Beauty and art go together

Home / Education / ARChives / Foundational Discussions

Beauty and art go together

From Bruce Attah

Published before 2005


James quoted me:
... "Art Perspectives" panel/talk at a convention this past weekend. Several different opinions were offered as to why beauty and art didn't go together,


and then James wrote:
Pls. share a couple of those opinions.
I've never actually heard anyone attempt to make that case.


A panel member on the "spirituality in art" panel had a master's degree in art symbolism (I didn't even know there was such a thing). He brought up the Romantics (Thanks, Kimbal, for the elucidation!), and tied that in with other forms of reaction occurring in the world about that time. I think you and Fred have both commented on this in recent months.

All of the comments concerning current reasons (why beauty and art don't "go together") seemed like the efforts of people trying to understand the doings of some odd, alien creature found washed ashore on the beaches of Madagascar, as though the creature must surely have meritorious qualities, if we can just put a finger on them. More than one idea started with "Perhaps. . ."

For instance, one woman stated that, "Beauty is a distraction. It clouds the issue and keeps true, important concepts from being seen clearly."

I couldn't accept that beauty was more of a long-term distraction than ugliness. My counter was based on my belief that a beautiful piece is easier to live with and more likely to be contemplated. I asserted that love often works this way, with beauty/attraction being the vehicle which draws people together and eventually helps them see much deeper, both to a loved one's better qualities and to "truth." I mentioned that even some of the "ugly" paintings which have stuck in my mind have had many beautiful qualities. For instance, growing up in the military, I saw any number of scenes depicting the horrors of war. I remember one painting, a bloody Pacific island scene (I was living on Guam at the time), which affected me. Looking back, I see not only the blood and body parts, but a carefully untidy yet directed composition, some great rendering of cloth and metal and ground and the tall field of grass, the exact quality of smoke residue and bubbled paint on the knocked-out tank, etc. There wasn't nearly as much "gore" as the impression made one think was present. I remember the pretty blue sky and bright, afternoon light, and how this, combined with the sense of waving grass, brought home the tragedy, and made me wonder whose son or fiancé would not be coming home, whether the objectives of this fire-fight were worth those men's lives, and how the underlying cause of the conflict could have been worth this, and a woman crying alone, at home. I was seven years old.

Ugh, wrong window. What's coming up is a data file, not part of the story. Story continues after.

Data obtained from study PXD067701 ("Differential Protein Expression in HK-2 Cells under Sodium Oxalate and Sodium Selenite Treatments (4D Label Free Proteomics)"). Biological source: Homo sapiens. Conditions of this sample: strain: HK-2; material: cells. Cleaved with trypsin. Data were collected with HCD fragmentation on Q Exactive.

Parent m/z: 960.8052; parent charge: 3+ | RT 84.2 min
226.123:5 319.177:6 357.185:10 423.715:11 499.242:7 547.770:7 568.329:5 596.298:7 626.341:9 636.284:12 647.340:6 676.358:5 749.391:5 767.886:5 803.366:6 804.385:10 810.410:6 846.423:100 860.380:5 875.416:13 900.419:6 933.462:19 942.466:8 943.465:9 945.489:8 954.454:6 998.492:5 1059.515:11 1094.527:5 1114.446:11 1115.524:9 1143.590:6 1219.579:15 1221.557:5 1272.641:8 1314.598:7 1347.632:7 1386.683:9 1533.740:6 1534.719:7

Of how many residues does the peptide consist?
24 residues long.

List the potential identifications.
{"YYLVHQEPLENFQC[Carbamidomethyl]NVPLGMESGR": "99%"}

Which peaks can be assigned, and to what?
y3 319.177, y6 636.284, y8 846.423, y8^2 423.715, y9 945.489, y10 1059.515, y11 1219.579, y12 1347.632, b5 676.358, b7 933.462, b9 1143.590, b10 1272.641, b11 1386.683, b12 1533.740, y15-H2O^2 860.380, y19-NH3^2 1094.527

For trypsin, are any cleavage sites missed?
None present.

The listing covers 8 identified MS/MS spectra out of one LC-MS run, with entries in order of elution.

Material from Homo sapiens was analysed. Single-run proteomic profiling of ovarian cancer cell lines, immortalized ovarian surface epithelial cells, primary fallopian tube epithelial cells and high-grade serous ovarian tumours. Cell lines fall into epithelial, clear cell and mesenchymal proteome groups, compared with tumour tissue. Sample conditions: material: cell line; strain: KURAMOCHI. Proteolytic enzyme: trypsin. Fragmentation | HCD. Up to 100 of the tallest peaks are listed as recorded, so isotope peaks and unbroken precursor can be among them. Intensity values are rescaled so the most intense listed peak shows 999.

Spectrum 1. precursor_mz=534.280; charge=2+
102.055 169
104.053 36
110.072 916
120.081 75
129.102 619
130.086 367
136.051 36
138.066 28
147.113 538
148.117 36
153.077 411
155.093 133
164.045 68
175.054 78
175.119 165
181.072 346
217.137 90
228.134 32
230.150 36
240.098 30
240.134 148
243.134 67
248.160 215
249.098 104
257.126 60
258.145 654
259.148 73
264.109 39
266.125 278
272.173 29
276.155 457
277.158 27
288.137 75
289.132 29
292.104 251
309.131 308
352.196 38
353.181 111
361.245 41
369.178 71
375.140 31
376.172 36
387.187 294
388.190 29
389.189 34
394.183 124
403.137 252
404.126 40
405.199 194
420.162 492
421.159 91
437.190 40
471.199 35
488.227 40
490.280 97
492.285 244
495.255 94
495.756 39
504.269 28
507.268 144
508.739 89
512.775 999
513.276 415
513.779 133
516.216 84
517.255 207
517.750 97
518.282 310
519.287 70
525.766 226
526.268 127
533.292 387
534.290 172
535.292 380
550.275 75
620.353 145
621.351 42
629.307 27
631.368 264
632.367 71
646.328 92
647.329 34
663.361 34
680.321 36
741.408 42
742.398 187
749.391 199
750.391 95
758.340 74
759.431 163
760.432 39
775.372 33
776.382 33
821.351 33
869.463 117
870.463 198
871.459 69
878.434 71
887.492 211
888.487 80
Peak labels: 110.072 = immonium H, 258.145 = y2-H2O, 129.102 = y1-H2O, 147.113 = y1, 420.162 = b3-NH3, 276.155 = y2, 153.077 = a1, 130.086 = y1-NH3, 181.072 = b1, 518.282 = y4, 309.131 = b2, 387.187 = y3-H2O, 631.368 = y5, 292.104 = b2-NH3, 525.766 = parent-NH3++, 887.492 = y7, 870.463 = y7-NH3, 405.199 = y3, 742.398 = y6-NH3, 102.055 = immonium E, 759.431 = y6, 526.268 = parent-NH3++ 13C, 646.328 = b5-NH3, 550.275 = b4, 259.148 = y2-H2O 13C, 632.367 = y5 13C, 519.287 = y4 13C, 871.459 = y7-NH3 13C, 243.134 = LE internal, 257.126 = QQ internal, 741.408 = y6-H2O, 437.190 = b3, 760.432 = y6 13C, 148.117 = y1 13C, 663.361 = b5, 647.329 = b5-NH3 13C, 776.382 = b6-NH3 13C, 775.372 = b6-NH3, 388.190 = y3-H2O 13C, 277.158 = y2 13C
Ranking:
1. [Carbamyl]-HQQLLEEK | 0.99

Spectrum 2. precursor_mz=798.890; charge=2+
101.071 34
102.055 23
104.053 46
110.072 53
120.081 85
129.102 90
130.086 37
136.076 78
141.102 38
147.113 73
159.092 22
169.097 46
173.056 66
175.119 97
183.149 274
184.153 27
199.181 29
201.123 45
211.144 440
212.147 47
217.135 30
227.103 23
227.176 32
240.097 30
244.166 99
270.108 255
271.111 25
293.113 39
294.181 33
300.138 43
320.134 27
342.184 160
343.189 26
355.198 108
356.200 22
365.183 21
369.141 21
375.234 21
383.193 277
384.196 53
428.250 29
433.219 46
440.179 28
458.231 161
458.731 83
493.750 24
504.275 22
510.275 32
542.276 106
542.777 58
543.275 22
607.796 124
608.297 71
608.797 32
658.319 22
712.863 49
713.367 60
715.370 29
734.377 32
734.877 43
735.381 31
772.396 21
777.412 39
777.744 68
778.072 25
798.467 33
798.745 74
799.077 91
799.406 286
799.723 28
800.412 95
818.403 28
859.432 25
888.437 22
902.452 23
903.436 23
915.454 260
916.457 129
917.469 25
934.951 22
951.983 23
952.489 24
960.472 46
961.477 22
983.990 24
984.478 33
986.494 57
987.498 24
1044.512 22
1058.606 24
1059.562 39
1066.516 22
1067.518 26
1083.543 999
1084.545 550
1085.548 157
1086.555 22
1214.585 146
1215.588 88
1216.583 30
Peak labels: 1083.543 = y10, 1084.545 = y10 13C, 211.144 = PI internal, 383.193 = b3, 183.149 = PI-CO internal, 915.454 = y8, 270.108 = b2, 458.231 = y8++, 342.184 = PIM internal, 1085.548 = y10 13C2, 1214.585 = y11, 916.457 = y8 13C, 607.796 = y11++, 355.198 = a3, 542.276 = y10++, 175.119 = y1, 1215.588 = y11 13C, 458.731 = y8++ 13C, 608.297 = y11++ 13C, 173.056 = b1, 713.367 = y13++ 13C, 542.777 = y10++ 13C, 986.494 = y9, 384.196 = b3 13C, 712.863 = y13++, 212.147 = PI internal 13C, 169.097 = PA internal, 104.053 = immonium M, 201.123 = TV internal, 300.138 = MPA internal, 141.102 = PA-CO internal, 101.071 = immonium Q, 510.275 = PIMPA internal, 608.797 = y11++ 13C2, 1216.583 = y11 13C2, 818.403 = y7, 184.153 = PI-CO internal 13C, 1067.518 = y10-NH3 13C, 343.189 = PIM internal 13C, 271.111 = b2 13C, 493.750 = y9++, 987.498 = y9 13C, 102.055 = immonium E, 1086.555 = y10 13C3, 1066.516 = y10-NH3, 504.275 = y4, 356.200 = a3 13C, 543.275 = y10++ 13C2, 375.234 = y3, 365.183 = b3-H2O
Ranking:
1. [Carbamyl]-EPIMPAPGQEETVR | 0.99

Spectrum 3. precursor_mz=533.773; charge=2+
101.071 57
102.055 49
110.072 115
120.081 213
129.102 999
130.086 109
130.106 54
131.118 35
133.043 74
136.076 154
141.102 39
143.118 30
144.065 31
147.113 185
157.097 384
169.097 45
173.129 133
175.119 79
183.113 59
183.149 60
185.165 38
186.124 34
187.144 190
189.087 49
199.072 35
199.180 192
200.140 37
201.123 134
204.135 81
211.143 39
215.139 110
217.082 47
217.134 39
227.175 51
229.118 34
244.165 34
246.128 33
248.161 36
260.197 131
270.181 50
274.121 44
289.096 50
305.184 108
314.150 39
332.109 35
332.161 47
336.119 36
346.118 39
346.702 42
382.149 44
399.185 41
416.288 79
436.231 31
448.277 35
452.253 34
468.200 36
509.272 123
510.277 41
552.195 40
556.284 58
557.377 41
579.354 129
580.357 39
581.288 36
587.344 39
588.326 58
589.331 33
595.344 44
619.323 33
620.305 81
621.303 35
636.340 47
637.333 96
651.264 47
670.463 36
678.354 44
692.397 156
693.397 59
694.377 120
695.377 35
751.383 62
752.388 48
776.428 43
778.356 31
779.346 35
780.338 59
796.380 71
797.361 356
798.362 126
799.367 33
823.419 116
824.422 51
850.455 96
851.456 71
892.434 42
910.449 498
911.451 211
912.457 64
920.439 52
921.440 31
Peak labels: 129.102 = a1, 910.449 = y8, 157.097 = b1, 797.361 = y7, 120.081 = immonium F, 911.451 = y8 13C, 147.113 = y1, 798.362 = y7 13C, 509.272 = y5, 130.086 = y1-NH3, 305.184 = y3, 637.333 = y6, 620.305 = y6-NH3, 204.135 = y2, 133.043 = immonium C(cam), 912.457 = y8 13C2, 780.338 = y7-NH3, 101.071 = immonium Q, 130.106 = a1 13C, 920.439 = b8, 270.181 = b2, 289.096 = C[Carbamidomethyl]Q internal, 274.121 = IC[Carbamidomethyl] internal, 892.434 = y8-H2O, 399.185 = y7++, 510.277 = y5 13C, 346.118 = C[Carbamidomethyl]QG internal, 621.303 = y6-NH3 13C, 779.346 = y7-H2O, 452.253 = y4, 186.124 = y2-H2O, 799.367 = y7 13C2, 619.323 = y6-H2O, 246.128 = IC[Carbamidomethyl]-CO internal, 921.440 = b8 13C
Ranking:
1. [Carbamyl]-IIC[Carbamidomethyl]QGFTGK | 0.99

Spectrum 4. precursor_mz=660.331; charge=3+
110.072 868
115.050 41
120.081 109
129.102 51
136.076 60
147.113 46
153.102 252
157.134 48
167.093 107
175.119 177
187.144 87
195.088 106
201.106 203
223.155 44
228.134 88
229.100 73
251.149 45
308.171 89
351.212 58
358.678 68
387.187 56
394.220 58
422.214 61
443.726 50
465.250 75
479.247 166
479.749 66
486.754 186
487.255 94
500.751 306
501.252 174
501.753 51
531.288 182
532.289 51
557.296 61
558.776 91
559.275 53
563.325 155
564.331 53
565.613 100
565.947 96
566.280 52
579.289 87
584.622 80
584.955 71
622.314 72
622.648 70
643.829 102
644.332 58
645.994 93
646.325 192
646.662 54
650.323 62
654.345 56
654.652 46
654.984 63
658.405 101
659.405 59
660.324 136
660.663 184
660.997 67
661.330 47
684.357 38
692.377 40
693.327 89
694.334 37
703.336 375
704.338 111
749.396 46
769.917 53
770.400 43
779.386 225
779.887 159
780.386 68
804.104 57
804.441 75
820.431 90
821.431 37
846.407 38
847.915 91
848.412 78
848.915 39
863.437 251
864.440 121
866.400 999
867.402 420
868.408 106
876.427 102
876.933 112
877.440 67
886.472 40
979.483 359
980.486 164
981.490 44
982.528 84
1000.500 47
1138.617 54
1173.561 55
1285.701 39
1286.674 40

And so I pointed out that "pretty" is not the same as "beautiful," which brought some words from another woman, concerning how so many figurative pieces focus on pretty people, especially women.

I named several of my favorite paintings, which focus on men, as an aside, then dug out some prints. I showed them prints of paintings built around several women and a couple of men who were clearly not "classically beautiful," but instead were "interesting," a form of beauty I enjoy very much. I showed them a couple more prints, employing very ordinary models. These "worked" fine, though I have found that the more ordinary the model, the more the painting has to impress in other ways if it is to grab and hold attention. Quality of paint-work and handling of light can be beautiful, regardless of subject.

Discordant, "ugly" art can make its own point, I suppose, but it better be a relatively minor chord in the overall song of art, if it is not to overstay its welcome or stuff cotton in our ears.

Someone mentioned something like a saying my Mom said now and then: "He was so gorgeous, you just knew there couldn't be much room left for brains." This led to a brief flurry of blonde jokes and relative merit of same, along with my note that journalists rarely fail to mention when both beauty and brains are present.

I carried this to archetypes, and there was general agreement that this could well have been a factor in the development of the whole bizarre outlook on art.

Sounds more like a theme for a few pieces of art or a show, not for a century of artistic production.

I'm sure there were a couple more "arguments" offered, including, as I recall, one genuinely supported by the speaker, but I was working on two hours sleep and too much caffeine that day, and it hasn't gotten much better since. . .

Bill